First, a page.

A young witch prepares for take-off with her trusty broom. The photograph must have been taken around the time of Halloween. In reality, this photograph is a portrait of a young child posing with a broom. The child’s clothing, though appropriate for the era, resembles the garb of a witch. The child is wearing a necklace and a bracelet which favors the likelihood that the child is a girl. The photographer of this image is B. A. Ford of Braidwood, Illinois. Ford was a photographer of note in Illinois. He was a documenter of the early history of coal fields in his town. In 1879 he advertised for an apprentice for his busy studio. Many of his subjects were miners or members of miner’s families. In an 1885 ad he offered to give free advice to his customers so that they may learn the art of hand tinting. Ford’s community of Braidwood was located 53 miles southwest of Chicago, Illinois. In 1864, a family digging for water, found coal and soon a mining community sprouted. The town was called Keeversville. James Braidwood was an early resident and he became the superintendent of the sinking of the first deep mine shaft. In 1873, the town was named in his honor.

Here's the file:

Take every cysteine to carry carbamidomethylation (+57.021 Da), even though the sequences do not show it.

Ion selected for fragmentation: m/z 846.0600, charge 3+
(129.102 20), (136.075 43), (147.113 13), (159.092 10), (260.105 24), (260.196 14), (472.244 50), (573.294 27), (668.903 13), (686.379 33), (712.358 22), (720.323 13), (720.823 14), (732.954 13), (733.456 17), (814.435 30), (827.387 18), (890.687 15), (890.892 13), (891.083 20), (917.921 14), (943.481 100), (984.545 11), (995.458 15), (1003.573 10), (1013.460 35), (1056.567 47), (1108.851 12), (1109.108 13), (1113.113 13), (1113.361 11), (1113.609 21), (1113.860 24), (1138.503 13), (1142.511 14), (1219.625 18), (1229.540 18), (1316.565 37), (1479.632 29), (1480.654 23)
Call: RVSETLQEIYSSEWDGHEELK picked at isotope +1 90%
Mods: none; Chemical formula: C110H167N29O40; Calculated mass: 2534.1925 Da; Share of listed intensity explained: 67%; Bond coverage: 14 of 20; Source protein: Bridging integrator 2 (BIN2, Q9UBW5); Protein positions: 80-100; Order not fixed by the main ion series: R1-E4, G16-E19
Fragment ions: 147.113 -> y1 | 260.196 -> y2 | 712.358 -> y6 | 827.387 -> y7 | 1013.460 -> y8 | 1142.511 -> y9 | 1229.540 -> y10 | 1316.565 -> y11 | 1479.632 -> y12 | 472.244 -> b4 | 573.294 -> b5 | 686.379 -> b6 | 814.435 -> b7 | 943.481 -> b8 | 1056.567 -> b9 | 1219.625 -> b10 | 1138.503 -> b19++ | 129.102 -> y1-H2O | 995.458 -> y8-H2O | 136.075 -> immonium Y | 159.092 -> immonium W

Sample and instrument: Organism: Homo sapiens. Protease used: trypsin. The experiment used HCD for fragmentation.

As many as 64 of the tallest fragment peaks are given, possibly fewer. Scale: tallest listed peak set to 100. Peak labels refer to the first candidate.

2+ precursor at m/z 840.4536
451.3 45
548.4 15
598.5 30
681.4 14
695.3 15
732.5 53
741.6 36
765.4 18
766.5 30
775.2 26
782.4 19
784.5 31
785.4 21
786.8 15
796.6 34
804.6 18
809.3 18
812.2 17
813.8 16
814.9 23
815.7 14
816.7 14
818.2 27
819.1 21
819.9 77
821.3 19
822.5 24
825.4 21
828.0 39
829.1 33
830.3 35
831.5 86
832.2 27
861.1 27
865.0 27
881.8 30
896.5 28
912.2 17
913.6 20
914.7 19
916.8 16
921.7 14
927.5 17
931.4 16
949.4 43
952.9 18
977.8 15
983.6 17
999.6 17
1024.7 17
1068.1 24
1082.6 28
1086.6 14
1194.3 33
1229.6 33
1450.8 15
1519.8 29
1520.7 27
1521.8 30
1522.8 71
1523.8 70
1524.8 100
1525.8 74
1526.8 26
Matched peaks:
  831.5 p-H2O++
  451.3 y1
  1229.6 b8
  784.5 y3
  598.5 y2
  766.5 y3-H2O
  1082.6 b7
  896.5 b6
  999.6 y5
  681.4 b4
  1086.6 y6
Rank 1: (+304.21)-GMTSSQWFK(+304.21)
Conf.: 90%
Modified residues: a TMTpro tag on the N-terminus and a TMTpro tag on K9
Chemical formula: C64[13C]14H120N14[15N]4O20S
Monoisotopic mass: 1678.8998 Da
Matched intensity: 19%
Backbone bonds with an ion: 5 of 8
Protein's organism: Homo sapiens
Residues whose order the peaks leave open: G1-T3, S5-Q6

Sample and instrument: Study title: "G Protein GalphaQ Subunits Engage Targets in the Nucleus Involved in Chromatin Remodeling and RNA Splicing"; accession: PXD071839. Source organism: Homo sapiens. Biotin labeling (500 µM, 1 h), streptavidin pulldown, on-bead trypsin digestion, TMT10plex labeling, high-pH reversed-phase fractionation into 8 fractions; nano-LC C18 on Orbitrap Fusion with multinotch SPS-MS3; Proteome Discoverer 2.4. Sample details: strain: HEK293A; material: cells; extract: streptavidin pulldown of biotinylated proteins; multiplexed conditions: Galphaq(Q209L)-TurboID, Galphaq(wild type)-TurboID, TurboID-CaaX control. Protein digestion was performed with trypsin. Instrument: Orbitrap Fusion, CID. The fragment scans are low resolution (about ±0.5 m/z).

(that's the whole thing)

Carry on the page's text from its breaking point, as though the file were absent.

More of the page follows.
This occupational cabinet card features two women posing with supplies of their trade. The women are likely hotel maids, or house servants. One maid is holding a broom, while the other is holding a glass and what appears to be, a clean towel. The photographer of this image is F. A. Dow of Concord, New Hampshire.

Published in: on June 16, 2011 at 12:01 am  Comments (1)  
Tags: , , , ,